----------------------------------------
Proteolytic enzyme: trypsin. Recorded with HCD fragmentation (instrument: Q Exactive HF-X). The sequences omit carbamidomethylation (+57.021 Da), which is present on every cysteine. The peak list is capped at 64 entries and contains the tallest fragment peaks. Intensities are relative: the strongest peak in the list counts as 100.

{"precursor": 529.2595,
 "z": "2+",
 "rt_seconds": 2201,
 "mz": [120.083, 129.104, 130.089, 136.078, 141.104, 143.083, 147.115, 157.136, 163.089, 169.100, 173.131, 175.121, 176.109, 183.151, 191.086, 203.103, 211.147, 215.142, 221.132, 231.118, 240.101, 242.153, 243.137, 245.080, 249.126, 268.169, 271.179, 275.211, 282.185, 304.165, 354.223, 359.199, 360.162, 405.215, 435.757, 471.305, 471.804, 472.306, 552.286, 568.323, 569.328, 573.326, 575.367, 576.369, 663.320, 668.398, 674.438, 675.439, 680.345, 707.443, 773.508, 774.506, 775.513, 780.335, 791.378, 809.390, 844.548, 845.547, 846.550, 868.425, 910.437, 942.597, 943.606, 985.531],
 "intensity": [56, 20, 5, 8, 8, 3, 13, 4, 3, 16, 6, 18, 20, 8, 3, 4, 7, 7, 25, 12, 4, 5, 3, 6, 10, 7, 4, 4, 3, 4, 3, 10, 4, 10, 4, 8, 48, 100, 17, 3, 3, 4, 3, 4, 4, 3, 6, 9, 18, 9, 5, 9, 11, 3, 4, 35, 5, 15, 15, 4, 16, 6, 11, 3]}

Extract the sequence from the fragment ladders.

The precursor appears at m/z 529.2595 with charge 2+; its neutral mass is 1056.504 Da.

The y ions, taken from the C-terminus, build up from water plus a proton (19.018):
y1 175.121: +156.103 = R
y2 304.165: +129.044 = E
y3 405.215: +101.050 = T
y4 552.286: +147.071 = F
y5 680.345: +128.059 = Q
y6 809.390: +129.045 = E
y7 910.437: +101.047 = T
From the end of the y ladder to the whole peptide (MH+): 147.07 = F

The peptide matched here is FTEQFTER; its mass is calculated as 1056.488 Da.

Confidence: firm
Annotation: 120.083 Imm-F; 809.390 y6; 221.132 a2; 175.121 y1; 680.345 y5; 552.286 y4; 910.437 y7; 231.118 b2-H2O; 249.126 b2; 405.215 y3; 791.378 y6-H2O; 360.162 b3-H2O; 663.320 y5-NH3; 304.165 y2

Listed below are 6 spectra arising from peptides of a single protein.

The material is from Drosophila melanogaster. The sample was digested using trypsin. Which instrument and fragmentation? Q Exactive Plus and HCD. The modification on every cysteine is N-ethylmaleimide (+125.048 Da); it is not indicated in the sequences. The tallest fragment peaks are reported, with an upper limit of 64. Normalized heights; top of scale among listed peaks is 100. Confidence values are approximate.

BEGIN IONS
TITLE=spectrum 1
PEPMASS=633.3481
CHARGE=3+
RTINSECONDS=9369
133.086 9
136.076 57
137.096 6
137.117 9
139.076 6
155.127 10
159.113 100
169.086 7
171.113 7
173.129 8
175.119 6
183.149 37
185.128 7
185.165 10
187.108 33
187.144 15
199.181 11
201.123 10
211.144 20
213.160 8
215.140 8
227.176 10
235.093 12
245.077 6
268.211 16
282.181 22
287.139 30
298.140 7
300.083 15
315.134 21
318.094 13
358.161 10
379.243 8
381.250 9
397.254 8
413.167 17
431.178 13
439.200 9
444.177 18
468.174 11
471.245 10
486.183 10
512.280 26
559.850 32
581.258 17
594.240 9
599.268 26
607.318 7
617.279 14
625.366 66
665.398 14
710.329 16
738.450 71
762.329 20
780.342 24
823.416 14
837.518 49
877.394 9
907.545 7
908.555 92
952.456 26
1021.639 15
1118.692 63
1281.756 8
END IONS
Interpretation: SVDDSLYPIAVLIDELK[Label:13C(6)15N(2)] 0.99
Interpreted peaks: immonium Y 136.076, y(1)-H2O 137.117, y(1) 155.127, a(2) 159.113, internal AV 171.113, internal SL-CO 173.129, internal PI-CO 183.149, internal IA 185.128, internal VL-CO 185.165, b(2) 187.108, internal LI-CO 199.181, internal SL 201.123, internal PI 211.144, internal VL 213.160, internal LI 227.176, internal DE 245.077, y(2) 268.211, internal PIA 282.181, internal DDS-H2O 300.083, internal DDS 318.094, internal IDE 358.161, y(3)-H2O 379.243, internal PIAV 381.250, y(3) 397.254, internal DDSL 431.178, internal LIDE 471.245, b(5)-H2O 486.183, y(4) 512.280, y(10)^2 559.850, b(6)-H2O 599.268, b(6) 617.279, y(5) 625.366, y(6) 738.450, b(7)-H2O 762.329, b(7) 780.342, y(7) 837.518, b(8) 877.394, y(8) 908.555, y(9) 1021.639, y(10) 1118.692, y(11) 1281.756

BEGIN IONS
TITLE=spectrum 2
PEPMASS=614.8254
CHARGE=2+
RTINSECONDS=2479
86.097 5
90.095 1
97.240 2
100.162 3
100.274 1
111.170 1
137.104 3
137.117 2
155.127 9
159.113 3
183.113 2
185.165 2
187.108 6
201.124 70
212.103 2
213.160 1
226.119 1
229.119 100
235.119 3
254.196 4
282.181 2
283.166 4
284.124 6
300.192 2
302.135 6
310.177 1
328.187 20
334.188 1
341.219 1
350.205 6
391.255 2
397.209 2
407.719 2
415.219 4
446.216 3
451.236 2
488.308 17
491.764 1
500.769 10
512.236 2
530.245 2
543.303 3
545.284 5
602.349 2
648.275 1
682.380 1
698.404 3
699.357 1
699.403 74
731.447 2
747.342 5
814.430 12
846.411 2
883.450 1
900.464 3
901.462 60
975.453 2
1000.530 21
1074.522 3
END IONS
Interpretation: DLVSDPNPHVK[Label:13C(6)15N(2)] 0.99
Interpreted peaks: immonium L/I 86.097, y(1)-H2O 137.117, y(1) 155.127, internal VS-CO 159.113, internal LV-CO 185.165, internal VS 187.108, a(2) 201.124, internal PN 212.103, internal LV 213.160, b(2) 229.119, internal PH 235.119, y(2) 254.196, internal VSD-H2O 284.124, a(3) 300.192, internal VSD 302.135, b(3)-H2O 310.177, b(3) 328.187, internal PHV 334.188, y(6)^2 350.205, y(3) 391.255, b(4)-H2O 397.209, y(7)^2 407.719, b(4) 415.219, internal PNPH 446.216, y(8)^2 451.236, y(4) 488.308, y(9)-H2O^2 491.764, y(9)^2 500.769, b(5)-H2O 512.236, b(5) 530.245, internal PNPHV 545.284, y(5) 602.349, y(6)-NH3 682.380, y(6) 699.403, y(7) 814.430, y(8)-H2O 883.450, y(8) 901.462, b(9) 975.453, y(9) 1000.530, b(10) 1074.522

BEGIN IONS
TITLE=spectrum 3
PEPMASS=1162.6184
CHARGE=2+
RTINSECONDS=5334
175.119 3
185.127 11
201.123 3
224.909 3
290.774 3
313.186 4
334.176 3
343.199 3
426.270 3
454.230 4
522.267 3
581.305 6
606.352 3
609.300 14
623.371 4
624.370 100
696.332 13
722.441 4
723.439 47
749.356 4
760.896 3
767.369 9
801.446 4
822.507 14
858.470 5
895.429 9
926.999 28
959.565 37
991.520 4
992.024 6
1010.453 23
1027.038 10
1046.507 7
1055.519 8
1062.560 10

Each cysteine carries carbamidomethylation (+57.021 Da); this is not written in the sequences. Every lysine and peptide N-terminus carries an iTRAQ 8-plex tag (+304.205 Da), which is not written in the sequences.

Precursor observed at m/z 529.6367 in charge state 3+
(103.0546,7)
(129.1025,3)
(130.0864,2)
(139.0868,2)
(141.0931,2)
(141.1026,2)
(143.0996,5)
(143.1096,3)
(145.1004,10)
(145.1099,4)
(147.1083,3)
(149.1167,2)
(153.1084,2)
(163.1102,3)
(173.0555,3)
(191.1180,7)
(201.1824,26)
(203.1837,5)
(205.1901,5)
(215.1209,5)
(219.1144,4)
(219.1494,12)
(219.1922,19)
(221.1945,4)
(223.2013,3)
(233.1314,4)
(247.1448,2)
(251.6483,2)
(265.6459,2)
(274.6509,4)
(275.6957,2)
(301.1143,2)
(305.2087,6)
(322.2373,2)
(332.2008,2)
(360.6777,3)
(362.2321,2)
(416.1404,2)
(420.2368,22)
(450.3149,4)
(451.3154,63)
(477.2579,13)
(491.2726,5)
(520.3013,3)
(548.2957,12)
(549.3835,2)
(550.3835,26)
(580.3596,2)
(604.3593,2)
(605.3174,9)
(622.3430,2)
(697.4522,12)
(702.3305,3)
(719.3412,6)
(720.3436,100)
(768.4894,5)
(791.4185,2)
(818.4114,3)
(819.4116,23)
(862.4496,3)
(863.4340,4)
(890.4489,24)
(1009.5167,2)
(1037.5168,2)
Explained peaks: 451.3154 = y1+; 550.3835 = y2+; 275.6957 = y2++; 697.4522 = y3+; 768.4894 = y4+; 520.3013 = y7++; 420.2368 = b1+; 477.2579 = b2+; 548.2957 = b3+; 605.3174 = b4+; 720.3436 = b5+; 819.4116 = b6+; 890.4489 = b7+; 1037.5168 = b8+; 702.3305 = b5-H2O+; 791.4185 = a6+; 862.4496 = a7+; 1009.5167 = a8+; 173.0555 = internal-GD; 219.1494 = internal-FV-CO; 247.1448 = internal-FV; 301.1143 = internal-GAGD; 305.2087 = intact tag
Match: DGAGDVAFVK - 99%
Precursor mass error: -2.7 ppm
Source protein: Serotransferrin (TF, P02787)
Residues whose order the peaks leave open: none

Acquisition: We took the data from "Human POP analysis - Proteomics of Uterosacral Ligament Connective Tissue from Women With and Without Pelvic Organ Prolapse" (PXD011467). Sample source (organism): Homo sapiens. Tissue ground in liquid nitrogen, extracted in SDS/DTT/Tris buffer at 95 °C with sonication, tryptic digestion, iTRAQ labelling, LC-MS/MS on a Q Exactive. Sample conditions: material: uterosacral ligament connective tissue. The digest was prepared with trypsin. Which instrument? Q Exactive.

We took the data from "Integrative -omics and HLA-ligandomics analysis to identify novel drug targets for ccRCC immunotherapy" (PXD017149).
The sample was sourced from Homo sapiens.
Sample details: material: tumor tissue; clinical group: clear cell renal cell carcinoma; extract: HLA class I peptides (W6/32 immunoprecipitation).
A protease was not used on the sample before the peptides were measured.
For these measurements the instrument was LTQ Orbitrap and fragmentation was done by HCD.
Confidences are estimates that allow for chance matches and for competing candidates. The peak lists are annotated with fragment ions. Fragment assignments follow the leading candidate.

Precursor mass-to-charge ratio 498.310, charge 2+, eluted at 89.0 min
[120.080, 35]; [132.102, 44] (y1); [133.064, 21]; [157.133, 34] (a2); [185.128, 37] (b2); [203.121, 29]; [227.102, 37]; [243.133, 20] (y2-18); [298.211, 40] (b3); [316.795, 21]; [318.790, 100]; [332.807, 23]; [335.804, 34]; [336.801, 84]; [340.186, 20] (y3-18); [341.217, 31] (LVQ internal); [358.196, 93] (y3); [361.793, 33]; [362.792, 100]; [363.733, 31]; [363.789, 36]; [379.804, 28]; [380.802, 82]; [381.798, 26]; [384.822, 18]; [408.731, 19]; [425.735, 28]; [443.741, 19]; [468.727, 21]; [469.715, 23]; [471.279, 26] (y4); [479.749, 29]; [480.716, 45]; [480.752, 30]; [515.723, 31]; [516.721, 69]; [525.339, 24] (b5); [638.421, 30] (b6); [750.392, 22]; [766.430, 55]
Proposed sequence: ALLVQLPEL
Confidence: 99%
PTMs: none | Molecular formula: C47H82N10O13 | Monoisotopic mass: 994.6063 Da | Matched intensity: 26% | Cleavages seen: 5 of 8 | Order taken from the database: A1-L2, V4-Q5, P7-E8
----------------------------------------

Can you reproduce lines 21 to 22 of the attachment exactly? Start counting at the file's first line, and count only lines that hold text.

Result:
Listed below are 6 spectra arising from peptides of a single protein.

The material is from Drosophila melanogaster. The sample was digested using trypsin. Which instrument and fragmentation? Q Exactive Plus and HCD. The modification on every cysteine is N-ethylmaleimide (+125.048 Da); it is not indicated in the sequences. The tallest fragment peaks are reported, with an upper limit of 64. Normalized heights; top of scale among listed peaks is 100. Confidence values are approximate.